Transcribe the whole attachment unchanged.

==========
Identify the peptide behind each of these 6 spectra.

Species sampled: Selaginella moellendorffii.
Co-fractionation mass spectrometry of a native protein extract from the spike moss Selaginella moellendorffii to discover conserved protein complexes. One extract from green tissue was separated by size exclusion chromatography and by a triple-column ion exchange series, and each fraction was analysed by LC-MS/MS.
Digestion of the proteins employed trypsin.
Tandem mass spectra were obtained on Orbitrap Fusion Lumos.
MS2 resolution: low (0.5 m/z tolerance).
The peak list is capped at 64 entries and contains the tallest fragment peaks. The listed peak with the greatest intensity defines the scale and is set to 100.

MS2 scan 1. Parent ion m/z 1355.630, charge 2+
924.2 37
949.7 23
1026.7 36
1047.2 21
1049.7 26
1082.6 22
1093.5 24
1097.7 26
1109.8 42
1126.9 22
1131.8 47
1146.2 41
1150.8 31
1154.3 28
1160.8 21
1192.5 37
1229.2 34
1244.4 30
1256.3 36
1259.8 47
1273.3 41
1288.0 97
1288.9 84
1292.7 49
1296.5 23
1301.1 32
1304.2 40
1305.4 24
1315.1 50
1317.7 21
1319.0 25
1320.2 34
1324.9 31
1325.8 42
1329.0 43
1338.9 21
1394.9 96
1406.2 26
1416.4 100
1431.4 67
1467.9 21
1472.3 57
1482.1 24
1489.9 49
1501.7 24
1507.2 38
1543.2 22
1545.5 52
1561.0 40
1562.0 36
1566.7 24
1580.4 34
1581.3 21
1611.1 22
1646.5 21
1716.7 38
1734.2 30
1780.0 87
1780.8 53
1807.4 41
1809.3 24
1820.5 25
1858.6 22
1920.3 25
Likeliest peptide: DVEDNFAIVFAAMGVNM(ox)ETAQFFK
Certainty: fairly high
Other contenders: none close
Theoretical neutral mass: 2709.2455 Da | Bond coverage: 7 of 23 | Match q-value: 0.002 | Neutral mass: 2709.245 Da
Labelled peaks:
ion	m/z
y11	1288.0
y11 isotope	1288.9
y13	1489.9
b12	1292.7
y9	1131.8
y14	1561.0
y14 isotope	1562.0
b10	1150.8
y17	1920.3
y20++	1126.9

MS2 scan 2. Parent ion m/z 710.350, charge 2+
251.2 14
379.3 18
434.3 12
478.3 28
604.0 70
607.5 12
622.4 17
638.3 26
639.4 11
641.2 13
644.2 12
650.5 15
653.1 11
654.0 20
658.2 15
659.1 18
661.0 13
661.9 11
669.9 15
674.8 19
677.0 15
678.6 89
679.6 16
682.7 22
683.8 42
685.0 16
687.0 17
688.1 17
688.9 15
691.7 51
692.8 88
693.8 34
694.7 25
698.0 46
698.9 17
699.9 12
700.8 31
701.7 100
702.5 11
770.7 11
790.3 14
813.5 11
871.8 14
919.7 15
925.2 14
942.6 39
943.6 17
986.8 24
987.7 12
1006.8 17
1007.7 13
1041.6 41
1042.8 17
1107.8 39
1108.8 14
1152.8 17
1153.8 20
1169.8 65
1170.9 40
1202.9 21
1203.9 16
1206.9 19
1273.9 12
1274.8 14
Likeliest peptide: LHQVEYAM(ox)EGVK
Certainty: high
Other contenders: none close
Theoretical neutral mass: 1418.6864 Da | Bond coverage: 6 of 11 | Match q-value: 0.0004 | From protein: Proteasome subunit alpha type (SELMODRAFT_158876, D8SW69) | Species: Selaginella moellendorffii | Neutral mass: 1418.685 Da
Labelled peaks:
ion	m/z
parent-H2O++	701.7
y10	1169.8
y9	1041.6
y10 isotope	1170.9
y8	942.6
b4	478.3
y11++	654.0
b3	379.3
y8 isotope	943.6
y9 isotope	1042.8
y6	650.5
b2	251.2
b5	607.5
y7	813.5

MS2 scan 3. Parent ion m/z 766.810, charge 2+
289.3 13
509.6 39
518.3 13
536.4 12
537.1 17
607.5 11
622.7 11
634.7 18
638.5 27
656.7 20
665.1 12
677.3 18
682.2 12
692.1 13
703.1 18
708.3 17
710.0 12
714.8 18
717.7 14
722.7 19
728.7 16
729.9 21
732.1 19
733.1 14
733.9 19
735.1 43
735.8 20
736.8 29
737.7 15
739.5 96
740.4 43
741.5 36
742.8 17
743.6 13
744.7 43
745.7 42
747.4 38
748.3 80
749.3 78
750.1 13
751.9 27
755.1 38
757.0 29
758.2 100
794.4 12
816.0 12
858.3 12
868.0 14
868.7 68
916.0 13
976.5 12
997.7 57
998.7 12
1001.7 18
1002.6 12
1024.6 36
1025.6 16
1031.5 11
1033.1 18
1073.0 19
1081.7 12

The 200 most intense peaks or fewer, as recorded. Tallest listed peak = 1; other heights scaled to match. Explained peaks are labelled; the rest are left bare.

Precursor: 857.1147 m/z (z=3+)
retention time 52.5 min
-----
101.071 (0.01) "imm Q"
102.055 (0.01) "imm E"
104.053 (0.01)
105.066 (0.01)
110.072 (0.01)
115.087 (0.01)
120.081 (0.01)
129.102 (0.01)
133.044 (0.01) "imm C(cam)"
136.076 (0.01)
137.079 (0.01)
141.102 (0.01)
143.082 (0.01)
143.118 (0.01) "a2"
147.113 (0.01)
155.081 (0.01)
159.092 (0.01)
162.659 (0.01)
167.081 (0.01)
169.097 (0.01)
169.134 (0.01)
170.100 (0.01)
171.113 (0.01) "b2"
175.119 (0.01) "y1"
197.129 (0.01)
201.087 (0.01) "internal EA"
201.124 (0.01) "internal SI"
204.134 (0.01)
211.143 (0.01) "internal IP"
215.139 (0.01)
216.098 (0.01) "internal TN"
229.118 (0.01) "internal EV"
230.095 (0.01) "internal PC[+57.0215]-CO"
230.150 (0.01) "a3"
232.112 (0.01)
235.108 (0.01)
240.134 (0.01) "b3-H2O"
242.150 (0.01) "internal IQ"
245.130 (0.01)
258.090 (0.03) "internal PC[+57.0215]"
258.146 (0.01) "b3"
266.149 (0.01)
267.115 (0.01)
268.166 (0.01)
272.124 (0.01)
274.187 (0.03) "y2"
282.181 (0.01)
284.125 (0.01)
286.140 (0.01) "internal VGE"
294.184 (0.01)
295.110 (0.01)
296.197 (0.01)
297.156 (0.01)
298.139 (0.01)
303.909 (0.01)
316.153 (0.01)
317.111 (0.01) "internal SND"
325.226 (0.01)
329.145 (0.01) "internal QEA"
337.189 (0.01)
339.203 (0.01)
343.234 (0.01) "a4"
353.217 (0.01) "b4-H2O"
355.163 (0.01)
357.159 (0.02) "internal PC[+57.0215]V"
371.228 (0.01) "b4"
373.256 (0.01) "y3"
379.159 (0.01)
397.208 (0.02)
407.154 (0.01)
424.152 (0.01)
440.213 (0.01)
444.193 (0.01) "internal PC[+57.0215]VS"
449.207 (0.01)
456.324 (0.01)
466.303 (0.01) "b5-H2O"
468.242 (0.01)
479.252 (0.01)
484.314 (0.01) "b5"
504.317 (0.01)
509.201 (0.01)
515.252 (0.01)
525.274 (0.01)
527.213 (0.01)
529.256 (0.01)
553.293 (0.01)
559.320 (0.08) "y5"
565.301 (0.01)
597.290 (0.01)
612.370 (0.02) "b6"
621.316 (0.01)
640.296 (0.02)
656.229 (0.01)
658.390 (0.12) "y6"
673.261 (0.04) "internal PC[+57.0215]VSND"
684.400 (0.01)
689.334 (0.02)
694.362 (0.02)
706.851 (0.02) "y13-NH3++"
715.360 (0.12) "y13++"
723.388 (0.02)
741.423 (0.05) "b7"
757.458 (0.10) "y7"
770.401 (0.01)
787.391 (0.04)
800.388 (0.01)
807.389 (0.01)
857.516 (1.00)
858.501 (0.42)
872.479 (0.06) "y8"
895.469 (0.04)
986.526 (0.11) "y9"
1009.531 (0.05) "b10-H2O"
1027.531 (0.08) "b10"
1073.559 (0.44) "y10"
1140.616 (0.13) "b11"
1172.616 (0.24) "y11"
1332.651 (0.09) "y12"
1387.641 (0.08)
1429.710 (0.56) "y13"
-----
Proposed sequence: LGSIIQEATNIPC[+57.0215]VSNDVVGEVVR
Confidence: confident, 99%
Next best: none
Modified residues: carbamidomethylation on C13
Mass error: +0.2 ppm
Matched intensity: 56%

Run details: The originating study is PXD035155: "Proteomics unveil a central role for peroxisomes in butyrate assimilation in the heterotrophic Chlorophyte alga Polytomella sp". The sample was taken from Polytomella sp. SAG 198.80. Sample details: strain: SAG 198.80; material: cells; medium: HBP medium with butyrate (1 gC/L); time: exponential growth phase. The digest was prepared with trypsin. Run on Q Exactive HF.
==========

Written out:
Identify the peptide behind each of these 6 spectra.

Species sampled: Selaginella moellendorffii.
Co-fractionation mass spectrometry of a native protein extract from the spike moss Selaginella moellendorffii to discover conserved protein complexes. One extract from green tissue was separated by size exclusion chromatography and by a triple-column ion exchange series, and each fraction was analysed by LC-MS/MS.
Digestion of the proteins employed trypsin.
Tandem mass spectra were obtained on Orbitrap Fusion Lumos.
MS2 resolution: low (0.5 m/z tolerance).
The peak list is capped at 64 entries and contains the tallest fragment peaks. The listed peak with the greatest intensity defines the scale and is set to 100.

MS2 scan 1. Parent ion m/z 1355.630, charge 2+
924.2 37
949.7 23
1026.7 36
1047.2 21
1049.7 26
1082.6 22
1093.5 24
1097.7 26
1109.8 42
1126.9 22
1131.8 47
1146.2 41
1150.8 31
1154.3 28
1160.8 21
1192.5 37
1229.2 34
1244.4 30
1256.3 36
1259.8 47
1273.3 41
1288.0 97
1288.9 84
1292.7 49
1296.5 23
1301.1 32
1304.2 40
1305.4 24
1315.1 50
1317.7 21
1319.0 25
1320.2 34
1324.9 31
1325.8 42
1329.0 43
1338.9 21
1394.9 96
1406.2 26
1416.4 100
1431.4 67
1467.9 21
1472.3 57
1482.1 24
1489.9 49
1501.7 24
1507.2 38
1543.2 22
1545.5 52
1561.0 40
1562.0 36
1566.7 24
1580.4 34
1581.3 21
1611.1 22
1646.5 21
1716.7 38
1734.2 30
1780.0 87
1780.8 53
1807.4 41
1809.3 24
1820.5 25
1858.6 22
1920.3 25
Likeliest peptide: DVEDNFAIVFAAMGVNM(ox)ETAQFFK
Certainty: fairly high
Other contenders: none close
Theoretical neutral mass: 2709.2455 Da | Bond coverage: 7 of 23 | Match q-value: 0.002 | Neutral mass: 2709.245 Da
Labelled peaks:
ion	m/z
y11	1288.0
y11 isotope	1288.9
y13	1489.9
b12	1292.7
y9	1131.8
y14	1561.0
y14 isotope	1562.0
b10	1150.8
y17	1920.3
y20++	1126.9

MS2 scan 2. Parent ion m/z 710.350, charge 2+
251.2 14
379.3 18
434.3 12
478.3 28
604.0 70
607.5 12
622.4 17
638.3 26
639.4 11
641.2 13
644.2 12
650.5 15
653.1 11
654.0 20
658.2 15
659.1 18
661.0 13
661.9 11
669.9 15
674.8 19
677.0 15
678.6 89
679.6 16
682.7 22
683.8 42
685.0 16
687.0 17
688.1 17
688.9 15
691.7 51
692.8 88
693.8 34
694.7 25
698.0 46
698.9 17
699.9 12
700.8 31
701.7 100
702.5 11
770.7 11
790.3 14
813.5 11
871.8 14
919.7 15
925.2 14
942.6 39
943.6 17
986.8 24
987.7 12
1006.8 17
1007.7 13
1041.6 41
1042.8 17
1107.8 39
1108.8 14
1152.8 17
1153.8 20
1169.8 65
1170.9 40
1202.9 21
1203.9 16
1206.9 19
1273.9 12
1274.8 14
Likeliest peptide: LHQVEYAM(ox)EGVK
Certainty: high
Other contenders: none close
Theoretical neutral mass: 1418.6864 Da | Bond coverage: 6 of 11 | Match q-value: 0.0004 | From protein: Proteasome subunit alpha type (SELMODRAFT_158876, D8SW69) | Species: Selaginella moellendorffii | Neutral mass: 1418.685 Da
Labelled peaks:
ion	m/z
parent-H2O++	701.7
y10	1169.8
y9	1041.6
y10 isotope	1170.9
y8	942.6
b4	478.3
y11++	654.0
b3	379.3
y8 isotope	943.6
y9 isotope	1042.8
y6	650.5
b2	251.2
b5	607.5
y7	813.5

MS2 scan 3. Parent ion m/z 766.810, charge 2+
289.3 13
509.6 39
518.3 13
536.4 12
537.1 17
607.5 11
622.7 11
634.7 18
638.5 27
656.7 20
665.1 12
677.3 18
682.2 12
692.1 13
703.1 18
708.3 17
710.0 12
714.8 18
717.7 14
722.7 19
728.7 16
729.9 21
732.1 19
733.1 14
733.9 19
735.1 43
735.8 20
736.8 29
737.7 15
739.5 96
740.4 43
741.5 36
742.8 17
743.6 13
744.7 43
745.7 42
747.4 38
748.3 80
749.3 78
750.1 13
751.9 27
755.1 38
757.0 29
758.2 100
794.4 12
816.0 12
858.3 12
868.0 14
868.7 68
916.0 13
976.5 12
997.7 57
998.7 12
1001.7 18
1002.6 12
1024.6 36
1025.6 16
1031.5 11
1033.1 18
1073.0 19
1081.7 12

The 200 most intense peaks or fewer, as recorded. Tallest listed peak = 1; other heights scaled to match. Explained peaks are labelled; the rest are left bare.

Precursor: 857.1147 m/z (z=3+)
retention time 52.5 min
-----
101.071 (0.01) "imm Q"
102.055 (0.01) "imm E"
104.053 (0.01)
105.066 (0.01)
110.072 (0.01)
115.087 (0.01)
120.081 (0.01)
129.102 (0.01)
133.044 (0.01) "imm C(cam)"
136.076 (0.01)
137.079 (0.01)
141.102 (0.01)
143.082 (0.01)
143.118 (0.01) "a2"
147.113 (0.01)
155.081 (0.01)
159.092 (0.01)
162.659 (0.01)
167.081 (0.01)
169.097 (0.01)
169.134 (0.01)
170.100 (0.01)
171.113 (0.01) "b2"
175.119 (0.01) "y1"
197.129 (0.01)
201.087 (0.01) "internal EA"
201.124 (0.01) "internal SI"
204.134 (0.01)
211.143 (0.01) "internal IP"
215.139 (0.01)
216.098 (0.01) "internal TN"
229.118 (0.01) "internal EV"
230.095 (0.01) "internal PC[+57.0215]-CO"
230.150 (0.01) "a3"
232.112 (0.01)
235.108 (0.01)
240.134 (0.01) "b3-H2O"
242.150 (0.01) "internal IQ"
245.130 (0.01)
258.090 (0.03) "internal PC[+57.0215]"
258.146 (0.01) "b3"
266.149 (0.01)
267.115 (0.01)
268.166 (0.01)
272.124 (0.01)
274.187 (0.03) "y2"
282.181 (0.01)
284.125 (0.01)
286.140 (0.01) "internal VGE"
294.184 (0.01)
295.110 (0.01)
296.197 (0.01)
297.156 (0.01)
298.139 (0.01)
303.909 (0.01)
316.153 (0.01)
317.111 (0.01) "internal SND"
325.226 (0.01)
329.145 (0.01) "internal QEA"
337.189 (0.01)
339.203 (0.01)
343.234 (0.01) "a4"
353.217 (0.01) "b4-H2O"
355.163 (0.01)
357.159 (0.02) "internal PC[+57.0215]V"
371.228 (0.01) "b4"
373.256 (0.01) "y3"
379.159 (0.01)
397.208 (0.02)
407.154 (0.01)
424.152 (0.01)
440.213 (0.01)
444.193 (0.01) "internal PC[+57.0215]VS"
449.207 (0.01)
456.324 (0.01)
466.303 (0.01) "b5-H2O"
468.242 (0.01)
479.252 (0.01)
484.314 (0.01) "b5"
504.317 (0.01)
509.201 (0.01)
515.252 (0.01)
525.274 (0.01)
527.213 (0.01)
529.256 (0.01)
553.293 (0.01)
559.320 (0.08) "y5"
565.301 (0.01)
597.290 (0.01)
612.370 (0.02) "b6"
621.316 (0.01)
640.296 (0.02)
656.229 (0.01)
658.390 (0.12) "y6"
673.261 (0.04) "internal PC[+57.0215]VSND"
684.400 (0.01)
689.334 (0.02)
694.362 (0.02)
706.851 (0.02) "y13-NH3++"
715.360 (0.12) "y13++"
723.388 (0.02)
741.423 (0.05) "b7"
757.458 (0.10) "y7"
770.401 (0.01)
787.391 (0.04)
800.388 (0.01)
807.389 (0.01)
857.516 (1.00)
858.501 (0.42)
872.479 (0.06) "y8"
895.469 (0.04)
986.526 (0.11) "y9"
1009.531 (0.05) "b10-H2O"
1027.531 (0.08) "b10"
1073.559 (0.44) "y10"
1140.616 (0.13) "b11"
1172.616 (0.24) "y11"
1332.651 (0.09) "y12"
1387.641 (0.08)
1429.710 (0.56) "y13"
-----
Proposed sequence: LGSIIQEATNIPC[+57.0215]VSNDVVGEVVR
Confidence: confident, 99%
Next best: none
Modified residues: carbamidomethylation on C13
Mass error: +0.2 ppm
Matched intensity: 56%

Run details: The originating study is PXD035155: "Proteomics unveil a central role for peroxisomes in butyrate assimilation in the heterotrophic Chlorophyte alga Polytomella sp". The sample was taken from Polytomella sp. SAG 198.80. Sample details: strain: SAG 198.80; material: cells; medium: HBP medium with butyrate (1 gC/L); time: exponential growth phase. The digest was prepared with trypsin. Run on Q Exactive HF.